We half-watched them as we smoked strange Turkish tobacco with a waterpipe, the fireworks crackling and popping and fizzing and booming in the reflection of the window of an apartment across the courtyard. It was a peculiar sideways view, looking through the frame of our window into the reflection of the fireworks, framed by another window.

What were they celebrating, I wondered.

No one knew. Not even L., though she had known there were supposed to be fireworks.

"We met each other four years ago today," L. said, referring to her and her boyfriend, P. the guitarist. "Or was it the 8th?"

Ah, I said, so the fireworks are for you two it seems.

Yes, indeed. So we smoked more Turkish tobacco and put old Madonna CDs on the stereo and turned up the volume and danced madly on the bare wood floors.

The Swedish word for the day is fyrverkeri. It means fireworks.

- by Francis S.

Saturday, August 10, 2002

At dinner last night out in the stinking rich suburbs of Stockholm with the guy from the Goethe Institute and his husband, the South African publicist, we somehow got cajoled into gossiping.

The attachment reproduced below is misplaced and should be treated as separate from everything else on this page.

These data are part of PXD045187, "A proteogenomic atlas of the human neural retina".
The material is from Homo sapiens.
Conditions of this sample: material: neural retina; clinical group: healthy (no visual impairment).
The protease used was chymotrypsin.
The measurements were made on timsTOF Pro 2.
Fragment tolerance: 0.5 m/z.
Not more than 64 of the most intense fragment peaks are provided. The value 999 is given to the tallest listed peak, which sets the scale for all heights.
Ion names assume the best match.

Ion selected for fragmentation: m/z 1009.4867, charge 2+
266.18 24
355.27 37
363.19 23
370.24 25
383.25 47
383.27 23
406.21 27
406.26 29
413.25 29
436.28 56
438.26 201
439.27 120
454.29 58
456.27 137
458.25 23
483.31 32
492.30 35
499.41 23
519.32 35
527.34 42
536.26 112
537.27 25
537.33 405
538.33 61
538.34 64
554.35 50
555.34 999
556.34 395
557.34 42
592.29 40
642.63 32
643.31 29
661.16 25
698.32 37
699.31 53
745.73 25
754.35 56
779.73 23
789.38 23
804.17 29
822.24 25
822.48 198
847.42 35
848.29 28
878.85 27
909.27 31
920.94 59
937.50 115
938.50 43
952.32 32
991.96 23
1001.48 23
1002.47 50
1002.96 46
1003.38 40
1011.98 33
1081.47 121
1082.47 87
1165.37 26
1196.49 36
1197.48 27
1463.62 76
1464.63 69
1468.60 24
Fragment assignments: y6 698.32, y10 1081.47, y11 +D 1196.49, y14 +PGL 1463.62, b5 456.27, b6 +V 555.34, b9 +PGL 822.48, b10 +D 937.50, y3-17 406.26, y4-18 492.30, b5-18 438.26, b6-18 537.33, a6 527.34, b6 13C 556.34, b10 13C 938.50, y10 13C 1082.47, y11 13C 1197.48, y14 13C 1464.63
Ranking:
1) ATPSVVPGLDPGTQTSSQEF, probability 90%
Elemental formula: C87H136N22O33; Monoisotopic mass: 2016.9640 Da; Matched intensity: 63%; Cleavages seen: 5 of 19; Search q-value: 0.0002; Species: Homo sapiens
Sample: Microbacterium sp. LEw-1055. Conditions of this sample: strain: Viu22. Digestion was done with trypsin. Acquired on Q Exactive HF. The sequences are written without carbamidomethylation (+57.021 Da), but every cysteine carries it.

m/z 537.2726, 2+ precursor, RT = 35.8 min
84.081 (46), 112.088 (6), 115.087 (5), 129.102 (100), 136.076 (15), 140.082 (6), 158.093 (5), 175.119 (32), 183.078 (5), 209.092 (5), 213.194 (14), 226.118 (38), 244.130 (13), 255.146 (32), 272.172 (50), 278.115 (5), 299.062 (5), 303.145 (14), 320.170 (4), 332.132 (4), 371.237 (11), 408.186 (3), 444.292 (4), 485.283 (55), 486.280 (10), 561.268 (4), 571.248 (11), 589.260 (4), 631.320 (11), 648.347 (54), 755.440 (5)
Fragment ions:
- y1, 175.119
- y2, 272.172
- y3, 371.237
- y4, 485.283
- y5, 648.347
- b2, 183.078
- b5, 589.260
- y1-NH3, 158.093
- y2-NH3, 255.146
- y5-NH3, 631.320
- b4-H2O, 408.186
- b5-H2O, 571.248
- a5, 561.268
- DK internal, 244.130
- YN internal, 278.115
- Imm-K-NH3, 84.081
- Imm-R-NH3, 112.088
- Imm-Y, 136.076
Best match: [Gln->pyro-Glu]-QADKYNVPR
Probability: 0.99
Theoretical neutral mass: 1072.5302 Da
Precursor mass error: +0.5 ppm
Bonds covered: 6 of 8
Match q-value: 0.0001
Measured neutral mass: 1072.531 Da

"Everyone loves gossip, you can't believe anyone who says they don't," the South African publicist said. And he's right, of course. He gleefully, guiltily said that not only does he love gossip, he is completely unable to keep it to himself, mentioning an incident with a politician, tailored shirts, and someone else's boyfriend.

My own husband is actually full of first-hand celebrity gossip; he's quite respectful of privacy and rarely mentions any of it to anyone, including me. And yet, among other things, when asked by the publicist he answered that so-and-so t.v. personality is not gay, which disappointed our hosts. But the disappointment was immediately quelled when it was revealed that at least so-and-so t.v. personality has a big dick.

"Wait, but if he's not gay, how do you know that?" asked the publicist.

The husband replied that the information came from trusted and reliable female, uh, sources.